Local authorities in the areas the pilots covered were established as the “acting responsible authority” to lead locally. Other organisations were also involved in the pilots, including Natural England, who played a key role in helping Defra to set up and oversee delivery. Both the Environment Agency and Forestry Commission have also contributed nationally and locally to the delivery and review of the pilots. Environmental experts, like Local Nature Partnerships and environmental NGOs, also made important contributions throughout the process.
Finally, the process was supported by local conveners in each of the pilot areas, who were appointed by Defra to help develop an understanding of how the LNRSs could be used to support future schemes that reward environmental benefits (primarily Local Nature Recovery and Landscape Recovery schemes).
The collaborative element to LNRSs was well tested by the pilots, as demonstrated in the ‘collaboration’ section of the lessons.
The pilots had 3 main objectives:
- Test a new process for preparing a LNRS based on the requirements set out in the Bill and to share experience to help develop future policy.
- Create prototype LNRSs to demonstrate what an LNRS could look like, to support national rollout.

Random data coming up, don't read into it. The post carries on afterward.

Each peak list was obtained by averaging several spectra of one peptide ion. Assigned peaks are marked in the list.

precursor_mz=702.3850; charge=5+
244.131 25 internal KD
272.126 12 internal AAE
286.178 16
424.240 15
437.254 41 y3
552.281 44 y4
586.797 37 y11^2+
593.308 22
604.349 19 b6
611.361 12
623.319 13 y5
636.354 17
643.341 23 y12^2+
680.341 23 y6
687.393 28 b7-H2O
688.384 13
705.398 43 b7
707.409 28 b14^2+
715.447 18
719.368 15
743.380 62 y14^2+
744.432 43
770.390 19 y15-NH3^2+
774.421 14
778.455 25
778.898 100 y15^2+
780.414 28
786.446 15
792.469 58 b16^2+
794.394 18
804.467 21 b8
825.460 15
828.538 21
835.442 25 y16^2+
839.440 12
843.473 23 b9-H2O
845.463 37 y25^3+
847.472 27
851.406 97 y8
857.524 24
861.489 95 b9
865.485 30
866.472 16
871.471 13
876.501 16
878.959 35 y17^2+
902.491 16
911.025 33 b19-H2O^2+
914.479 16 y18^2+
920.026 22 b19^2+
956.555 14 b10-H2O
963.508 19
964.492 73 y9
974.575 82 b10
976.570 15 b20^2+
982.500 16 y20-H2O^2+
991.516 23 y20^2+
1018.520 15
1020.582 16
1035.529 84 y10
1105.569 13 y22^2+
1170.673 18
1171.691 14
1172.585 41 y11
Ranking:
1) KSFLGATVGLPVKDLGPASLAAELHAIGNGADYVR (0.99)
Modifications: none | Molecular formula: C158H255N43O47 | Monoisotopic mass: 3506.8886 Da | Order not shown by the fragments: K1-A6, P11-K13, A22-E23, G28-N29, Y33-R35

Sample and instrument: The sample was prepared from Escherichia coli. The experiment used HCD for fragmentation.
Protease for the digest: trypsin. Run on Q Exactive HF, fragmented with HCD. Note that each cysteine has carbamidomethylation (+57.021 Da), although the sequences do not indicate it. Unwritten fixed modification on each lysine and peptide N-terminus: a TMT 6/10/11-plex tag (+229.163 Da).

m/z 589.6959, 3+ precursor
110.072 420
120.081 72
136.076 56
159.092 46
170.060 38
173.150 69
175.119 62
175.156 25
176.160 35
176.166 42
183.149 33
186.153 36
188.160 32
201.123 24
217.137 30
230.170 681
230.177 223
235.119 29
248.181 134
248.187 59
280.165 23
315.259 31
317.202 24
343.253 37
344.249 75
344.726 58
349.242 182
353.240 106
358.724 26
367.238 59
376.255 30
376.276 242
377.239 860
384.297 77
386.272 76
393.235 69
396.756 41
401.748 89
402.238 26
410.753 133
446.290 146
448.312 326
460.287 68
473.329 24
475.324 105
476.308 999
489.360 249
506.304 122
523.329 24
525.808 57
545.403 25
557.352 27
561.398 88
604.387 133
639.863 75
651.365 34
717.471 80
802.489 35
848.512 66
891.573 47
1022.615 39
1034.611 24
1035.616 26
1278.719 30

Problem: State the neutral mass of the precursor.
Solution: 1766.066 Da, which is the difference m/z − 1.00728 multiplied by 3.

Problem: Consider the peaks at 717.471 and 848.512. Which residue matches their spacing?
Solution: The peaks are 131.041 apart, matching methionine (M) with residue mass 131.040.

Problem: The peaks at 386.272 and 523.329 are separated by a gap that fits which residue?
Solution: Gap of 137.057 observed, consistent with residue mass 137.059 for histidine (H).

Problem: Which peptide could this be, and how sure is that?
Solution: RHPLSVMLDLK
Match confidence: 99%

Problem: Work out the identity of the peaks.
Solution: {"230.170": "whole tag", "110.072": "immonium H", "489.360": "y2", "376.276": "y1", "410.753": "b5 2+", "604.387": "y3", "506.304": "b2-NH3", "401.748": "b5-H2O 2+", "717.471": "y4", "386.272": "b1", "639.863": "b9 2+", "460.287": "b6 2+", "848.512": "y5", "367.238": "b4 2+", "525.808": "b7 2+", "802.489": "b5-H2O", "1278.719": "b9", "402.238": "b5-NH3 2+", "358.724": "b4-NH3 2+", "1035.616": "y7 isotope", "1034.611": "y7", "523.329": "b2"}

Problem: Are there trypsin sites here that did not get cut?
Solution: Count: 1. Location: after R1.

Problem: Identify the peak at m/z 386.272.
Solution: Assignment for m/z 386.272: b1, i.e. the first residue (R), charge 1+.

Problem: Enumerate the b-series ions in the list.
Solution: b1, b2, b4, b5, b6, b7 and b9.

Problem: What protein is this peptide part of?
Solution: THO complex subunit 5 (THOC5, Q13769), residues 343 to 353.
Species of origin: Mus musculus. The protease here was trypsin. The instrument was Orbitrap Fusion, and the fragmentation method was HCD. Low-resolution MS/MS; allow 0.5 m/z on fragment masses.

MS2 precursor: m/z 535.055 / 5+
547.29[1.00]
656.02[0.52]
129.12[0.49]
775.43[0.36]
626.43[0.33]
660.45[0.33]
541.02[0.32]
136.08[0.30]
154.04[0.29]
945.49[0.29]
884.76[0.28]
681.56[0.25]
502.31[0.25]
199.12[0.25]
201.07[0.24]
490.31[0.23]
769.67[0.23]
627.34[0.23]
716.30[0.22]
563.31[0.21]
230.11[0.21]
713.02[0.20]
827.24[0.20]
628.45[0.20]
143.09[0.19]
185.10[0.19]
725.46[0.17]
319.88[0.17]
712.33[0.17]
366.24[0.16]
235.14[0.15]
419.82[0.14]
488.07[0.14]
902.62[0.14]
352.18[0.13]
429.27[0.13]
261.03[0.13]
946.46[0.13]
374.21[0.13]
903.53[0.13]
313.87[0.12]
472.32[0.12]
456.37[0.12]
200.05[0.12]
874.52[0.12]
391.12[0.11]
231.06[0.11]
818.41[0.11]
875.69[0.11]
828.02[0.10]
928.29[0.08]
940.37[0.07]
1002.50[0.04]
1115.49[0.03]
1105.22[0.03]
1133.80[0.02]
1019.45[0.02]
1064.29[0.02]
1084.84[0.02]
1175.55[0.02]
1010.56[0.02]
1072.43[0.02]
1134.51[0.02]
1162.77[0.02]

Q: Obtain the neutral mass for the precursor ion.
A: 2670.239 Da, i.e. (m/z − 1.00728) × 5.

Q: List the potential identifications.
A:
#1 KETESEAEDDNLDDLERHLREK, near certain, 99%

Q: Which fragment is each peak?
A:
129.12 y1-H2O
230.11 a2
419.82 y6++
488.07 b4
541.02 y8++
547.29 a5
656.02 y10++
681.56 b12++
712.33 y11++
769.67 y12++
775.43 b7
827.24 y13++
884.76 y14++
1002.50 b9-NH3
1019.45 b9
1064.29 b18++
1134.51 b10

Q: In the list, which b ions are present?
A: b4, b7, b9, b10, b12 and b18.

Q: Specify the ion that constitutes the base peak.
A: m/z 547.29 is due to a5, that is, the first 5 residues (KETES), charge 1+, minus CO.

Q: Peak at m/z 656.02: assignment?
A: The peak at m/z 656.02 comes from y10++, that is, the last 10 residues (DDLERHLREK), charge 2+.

- Consider how LNRSs will fit with existing spatial planning tools, such as National Park management plans, local plans, river basin management plans, and increasingly bring priorities together into a single strategy over time.
Overall, the pilots produced excellent prototypes of the strategies. These contained the 2 key LNRS elements, as laid out in the Bill:
- a statement of biodiversity priorities
- a local habitat map
The pilot leads worked collaboratively with existing local partnerships and stakeholders to agree the top priorities for nature recovery in their area (statement of biodiversity priorities) and to map where action might be taken to delivery those priorities (local habitat map). Each pilot area took their own unique approach to produce the prototypes. This has provided a suite of valuable lessons from each that will help inform the preparation of strategies across the county following national rollout.
Individual pilot prototypes are being shared online by the local authority leads.
The pilots followed a 6-step process:
- step 0: Defra group provides a map of each LNRS area, including habitats and national conservation sites
- step 1: locally held data is added to the map, including locally identified wildlife sites
- step 2: description of the LNRS area, including its key habitats and potential opportunities to create or improve them, based on ecological sub-areas
- step 3: identification of outcomes, achieved through creation or improvement of habitat, and categorisation of those outcomes into priority and other
- step 4: potential measures for creating or improving habitat to achieve the priority and other outcomes (a statement of biodiversity priorities is produced)